Under the agreement between ATR and USMPI, USMPI was to retain 25 percent of the "Contingent Principal Sum" payments and was to lend the balance, of 75 percent, to ATR without interest for an indefinite term. In 1982 and 1983, USMPI did not receive any payment on account of a "Contingent Principal Sum." Effective March 1, 1984, ATR, USMPI, ATR Product Marketing, and most of the distributors entered into a "Profit-Sharing and Joint Management Agreement." Under this agreement, all net profits or losses from ATR product sales made within New Jersey, eastern Pennsylvania and Delaware were to be divided among the distributors in proportion to the distributors' payments.

 The following elections of personal liability by distributors and financial activities on the part of ATR occurred during the years shown:

 In 1982, the distributors, including limited partners, chose to be "at risk" for $ 2,895,000. They received no distributions from ATR.

 In 1983, the "at risk" amount was $ 4,235,000, with no distributions from ATR.

 In 1984, the "at risk" amount was, again, $ 4,235,000. Distributions from ATR were $ 12,081, and the "Contingent Principal Sum" due USMPI was reduced by $ 4,066.

 In 1985, the "at risk" amount was $ 1,340,000. ATR distributions were $ 24,448 with a reduction of the "Contingent Principal Sum" due USMPI of $ 29,744.

 In 1986, the ATR distribution was $ 23,753 and the reduction of the "Contingent Principal Sum" was $ 59,113.

 ATR and USMPI also entered into an "Agreement re Modification of Rights . . ." under which ATR Product Marketing created an escrow fund that reduced the "Contingent Principal Sums" due USMPI. This fund was used to pay plaintiffs' legal fees and those of a number of distributors in tax litigation arising from the "ATR Territorial Distributorship Program." As of July, 1987 $ 123,000 was paid into the fund.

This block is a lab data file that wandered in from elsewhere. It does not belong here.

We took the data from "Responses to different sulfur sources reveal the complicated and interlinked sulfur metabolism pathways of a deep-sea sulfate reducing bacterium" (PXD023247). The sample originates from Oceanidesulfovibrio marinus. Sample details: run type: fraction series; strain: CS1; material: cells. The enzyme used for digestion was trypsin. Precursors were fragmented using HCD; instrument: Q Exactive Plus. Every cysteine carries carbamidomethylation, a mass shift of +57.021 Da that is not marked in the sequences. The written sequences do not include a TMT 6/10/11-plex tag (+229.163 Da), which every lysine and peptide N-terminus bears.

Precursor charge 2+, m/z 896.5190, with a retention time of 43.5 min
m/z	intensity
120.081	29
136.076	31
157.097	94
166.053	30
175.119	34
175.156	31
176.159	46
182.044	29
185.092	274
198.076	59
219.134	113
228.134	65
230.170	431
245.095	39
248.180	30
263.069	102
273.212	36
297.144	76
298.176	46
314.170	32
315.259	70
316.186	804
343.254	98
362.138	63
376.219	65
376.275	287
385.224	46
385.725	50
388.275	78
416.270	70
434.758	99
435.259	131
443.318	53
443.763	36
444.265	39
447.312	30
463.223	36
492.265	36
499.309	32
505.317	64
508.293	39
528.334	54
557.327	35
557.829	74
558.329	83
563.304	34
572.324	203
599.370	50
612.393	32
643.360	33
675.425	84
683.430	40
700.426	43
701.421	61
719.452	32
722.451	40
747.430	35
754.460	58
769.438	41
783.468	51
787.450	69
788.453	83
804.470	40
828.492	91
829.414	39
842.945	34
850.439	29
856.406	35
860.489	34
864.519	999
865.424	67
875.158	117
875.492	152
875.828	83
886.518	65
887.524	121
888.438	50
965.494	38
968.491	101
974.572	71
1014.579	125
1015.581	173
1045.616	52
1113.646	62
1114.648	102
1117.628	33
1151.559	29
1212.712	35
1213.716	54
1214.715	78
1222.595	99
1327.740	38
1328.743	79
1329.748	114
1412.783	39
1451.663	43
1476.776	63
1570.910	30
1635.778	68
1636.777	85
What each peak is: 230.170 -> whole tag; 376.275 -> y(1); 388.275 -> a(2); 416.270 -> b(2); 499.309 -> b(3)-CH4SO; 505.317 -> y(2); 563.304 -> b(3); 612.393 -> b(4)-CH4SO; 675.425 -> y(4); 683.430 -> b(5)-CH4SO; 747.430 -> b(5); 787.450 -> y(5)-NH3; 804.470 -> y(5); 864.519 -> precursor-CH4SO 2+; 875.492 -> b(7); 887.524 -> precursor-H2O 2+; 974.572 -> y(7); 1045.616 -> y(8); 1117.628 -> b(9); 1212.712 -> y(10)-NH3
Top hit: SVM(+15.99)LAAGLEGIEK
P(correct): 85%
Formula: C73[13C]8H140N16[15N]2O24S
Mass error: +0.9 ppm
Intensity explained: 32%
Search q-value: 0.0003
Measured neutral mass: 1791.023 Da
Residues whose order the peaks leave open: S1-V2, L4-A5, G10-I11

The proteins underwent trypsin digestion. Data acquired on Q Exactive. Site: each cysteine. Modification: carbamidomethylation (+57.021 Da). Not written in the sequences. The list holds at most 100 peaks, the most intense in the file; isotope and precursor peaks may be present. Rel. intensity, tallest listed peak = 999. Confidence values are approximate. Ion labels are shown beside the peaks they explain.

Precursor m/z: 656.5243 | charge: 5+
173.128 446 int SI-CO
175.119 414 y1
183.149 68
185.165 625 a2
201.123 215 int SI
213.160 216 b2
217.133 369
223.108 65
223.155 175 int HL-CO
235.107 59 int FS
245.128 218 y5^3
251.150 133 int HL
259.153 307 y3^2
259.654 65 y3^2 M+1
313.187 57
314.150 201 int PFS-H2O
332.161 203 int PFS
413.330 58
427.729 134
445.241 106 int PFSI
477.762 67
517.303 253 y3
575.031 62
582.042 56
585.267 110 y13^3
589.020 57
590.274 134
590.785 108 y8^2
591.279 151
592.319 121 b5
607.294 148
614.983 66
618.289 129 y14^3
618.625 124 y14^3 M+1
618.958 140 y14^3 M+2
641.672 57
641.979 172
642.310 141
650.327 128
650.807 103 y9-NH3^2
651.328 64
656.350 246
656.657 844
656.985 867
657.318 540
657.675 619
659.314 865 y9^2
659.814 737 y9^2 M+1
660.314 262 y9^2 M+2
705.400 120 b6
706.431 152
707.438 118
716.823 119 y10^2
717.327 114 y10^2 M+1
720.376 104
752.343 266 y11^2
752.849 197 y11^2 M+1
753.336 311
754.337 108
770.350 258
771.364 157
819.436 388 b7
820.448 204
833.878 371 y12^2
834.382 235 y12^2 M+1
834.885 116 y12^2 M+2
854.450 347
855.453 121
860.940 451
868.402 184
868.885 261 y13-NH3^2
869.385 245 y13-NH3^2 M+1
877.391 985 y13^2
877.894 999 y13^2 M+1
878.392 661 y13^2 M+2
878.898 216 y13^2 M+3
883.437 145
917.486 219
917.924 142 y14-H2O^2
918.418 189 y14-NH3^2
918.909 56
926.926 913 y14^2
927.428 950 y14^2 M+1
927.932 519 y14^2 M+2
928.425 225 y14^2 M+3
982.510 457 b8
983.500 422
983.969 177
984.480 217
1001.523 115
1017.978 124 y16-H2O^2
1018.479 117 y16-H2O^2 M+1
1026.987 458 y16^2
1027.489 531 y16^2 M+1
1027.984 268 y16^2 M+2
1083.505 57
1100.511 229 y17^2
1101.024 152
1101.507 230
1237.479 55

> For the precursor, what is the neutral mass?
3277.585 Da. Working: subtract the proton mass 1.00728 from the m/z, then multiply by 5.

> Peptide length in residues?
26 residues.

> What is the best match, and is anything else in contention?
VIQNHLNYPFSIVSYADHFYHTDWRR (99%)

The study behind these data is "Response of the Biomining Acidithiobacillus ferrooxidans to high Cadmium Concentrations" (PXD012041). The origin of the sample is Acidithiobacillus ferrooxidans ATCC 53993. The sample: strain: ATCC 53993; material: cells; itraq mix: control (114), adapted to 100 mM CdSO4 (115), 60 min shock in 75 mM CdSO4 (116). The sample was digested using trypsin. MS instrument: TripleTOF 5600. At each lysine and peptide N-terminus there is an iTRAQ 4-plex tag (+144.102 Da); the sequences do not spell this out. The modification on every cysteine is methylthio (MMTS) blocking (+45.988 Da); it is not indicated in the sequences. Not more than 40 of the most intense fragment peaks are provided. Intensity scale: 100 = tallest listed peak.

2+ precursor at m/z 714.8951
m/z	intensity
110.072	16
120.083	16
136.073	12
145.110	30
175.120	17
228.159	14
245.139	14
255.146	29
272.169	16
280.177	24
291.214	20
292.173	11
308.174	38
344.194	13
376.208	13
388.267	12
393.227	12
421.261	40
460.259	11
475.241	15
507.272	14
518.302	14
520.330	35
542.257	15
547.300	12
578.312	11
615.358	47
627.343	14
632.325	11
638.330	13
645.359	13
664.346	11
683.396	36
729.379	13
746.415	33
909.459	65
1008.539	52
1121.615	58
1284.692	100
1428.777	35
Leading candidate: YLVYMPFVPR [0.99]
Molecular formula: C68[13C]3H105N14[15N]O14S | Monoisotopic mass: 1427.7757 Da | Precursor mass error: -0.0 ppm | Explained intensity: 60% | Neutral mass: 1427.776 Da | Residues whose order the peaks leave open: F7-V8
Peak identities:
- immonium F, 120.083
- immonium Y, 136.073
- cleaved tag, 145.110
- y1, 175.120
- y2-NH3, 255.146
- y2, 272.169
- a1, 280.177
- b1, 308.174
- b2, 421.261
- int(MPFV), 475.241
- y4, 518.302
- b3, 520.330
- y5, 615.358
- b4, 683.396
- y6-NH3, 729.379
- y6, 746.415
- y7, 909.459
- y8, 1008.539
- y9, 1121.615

According to ATR's promotional material issued in 1982, a sale of one video disk system for $ 88,000 in a "minimum" territory - a population of 50,000 and a "Contingent Principal Sum" of $ 200,000 - would cost ATR $ 50,000 and the distributor would receive $ 9,900. All sales outside designated territories would be credited solely to ATR. Thereafter, 55 to 60 percent of sales, in dollar amounts, took place outside the distributorship territories. In 1982, ATR's only sale of its product was one video disk player to ATR Product Marketing. In 1983, the only sale was one such player to an advertising agency that was retained by ATR.

 In 1982, Albert Pitts was a paid consultant for ATR while its program was being organized and before any distributorships were sold. Since May, 1983 he has been signing checks for ATR Financial, which paid commissions on sales of ATR distributorships. ATR owns no patents. Until 1983, Albert Pitts sold mutual funds and tax-advantaged investments and his sons worked with him. He provided the ATR promotional package and, in 1982 and 1983, explained the ATR program to a number of purchasers of distributorships. In this period, he also trained his sons and others to enable them to sell distributorships. James Pitts presented the ATR program to members of the financial community and gave out the ATR promotional package and private placement memorandums for the limited partnerships. Thomas Pitts did the same with purchasers of the distributorships.

 The ATR promotional package of 1982 for individual distributors contained the following items:

 (a) a cover sheet with table of contents consisting of two pages;

 (b) "Overview" consisting of six pages;

 (c) a letter dated July 15, 1982 from Rolph Fuhrman as president of USMPI;

 (d) a letter dated July 15, 1982 from Nemecek, Gonzalez & Linsley;

 (e) a tax opinion letter dated July 15, 1982 and addressed to USMPI consisting of 18 pages;

 (f) "Territorial Distributorship Agreement" consisting ...